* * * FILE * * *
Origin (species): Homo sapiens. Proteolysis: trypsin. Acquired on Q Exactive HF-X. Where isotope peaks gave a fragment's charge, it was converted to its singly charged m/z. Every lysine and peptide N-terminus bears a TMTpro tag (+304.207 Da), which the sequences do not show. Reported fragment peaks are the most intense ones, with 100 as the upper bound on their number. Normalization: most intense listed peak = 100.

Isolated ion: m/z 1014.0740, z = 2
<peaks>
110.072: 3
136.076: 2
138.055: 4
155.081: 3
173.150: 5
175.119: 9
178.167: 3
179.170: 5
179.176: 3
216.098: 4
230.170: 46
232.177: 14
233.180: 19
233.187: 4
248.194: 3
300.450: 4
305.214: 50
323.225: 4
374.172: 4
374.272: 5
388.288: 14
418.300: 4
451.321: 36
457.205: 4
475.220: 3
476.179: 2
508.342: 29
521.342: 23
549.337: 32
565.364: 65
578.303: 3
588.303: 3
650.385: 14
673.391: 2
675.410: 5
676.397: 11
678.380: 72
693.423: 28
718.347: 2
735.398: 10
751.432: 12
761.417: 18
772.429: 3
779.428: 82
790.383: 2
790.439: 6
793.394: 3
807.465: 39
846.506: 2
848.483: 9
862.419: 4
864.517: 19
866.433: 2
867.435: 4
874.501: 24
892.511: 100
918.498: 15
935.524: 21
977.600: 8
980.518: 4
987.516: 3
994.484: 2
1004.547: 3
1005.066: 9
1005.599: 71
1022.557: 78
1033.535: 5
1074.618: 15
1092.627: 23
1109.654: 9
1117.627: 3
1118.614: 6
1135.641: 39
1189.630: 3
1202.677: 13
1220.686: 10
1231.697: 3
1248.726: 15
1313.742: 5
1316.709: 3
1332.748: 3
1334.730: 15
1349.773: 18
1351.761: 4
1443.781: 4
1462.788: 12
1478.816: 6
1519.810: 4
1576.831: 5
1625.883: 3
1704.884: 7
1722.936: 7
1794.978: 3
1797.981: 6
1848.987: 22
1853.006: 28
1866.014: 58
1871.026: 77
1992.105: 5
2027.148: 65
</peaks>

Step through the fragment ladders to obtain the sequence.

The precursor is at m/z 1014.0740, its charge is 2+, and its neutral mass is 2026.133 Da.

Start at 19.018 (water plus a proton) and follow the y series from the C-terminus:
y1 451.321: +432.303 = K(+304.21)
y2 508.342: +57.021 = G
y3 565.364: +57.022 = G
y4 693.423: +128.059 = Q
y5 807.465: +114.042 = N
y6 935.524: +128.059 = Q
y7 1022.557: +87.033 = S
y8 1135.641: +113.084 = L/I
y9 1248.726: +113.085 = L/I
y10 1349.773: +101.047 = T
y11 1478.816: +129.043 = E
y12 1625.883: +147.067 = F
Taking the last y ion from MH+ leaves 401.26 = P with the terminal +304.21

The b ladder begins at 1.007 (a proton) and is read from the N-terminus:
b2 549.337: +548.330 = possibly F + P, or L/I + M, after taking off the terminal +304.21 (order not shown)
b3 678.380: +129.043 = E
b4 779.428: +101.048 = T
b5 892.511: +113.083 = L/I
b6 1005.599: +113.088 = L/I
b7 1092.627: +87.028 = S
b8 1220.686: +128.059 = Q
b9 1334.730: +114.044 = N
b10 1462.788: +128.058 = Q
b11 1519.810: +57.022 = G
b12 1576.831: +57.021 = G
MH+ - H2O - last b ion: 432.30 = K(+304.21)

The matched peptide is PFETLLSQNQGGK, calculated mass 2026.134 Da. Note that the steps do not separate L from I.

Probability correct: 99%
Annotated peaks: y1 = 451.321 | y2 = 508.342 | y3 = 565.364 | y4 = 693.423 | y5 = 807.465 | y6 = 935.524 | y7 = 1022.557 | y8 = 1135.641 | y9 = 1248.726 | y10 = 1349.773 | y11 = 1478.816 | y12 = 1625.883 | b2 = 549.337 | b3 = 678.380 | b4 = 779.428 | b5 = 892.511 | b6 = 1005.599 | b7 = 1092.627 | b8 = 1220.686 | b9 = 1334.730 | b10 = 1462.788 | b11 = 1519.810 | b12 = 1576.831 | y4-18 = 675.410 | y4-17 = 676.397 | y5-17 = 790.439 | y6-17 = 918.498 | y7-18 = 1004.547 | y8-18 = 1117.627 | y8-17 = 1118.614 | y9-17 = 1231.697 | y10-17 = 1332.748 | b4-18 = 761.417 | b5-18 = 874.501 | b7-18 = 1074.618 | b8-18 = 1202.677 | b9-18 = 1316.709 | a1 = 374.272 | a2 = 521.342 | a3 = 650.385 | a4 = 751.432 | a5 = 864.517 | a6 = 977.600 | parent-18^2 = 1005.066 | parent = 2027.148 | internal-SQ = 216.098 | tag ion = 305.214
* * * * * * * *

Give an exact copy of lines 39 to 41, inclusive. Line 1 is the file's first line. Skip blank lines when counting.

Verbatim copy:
676.397: 11
678.380: 72
693.423: 28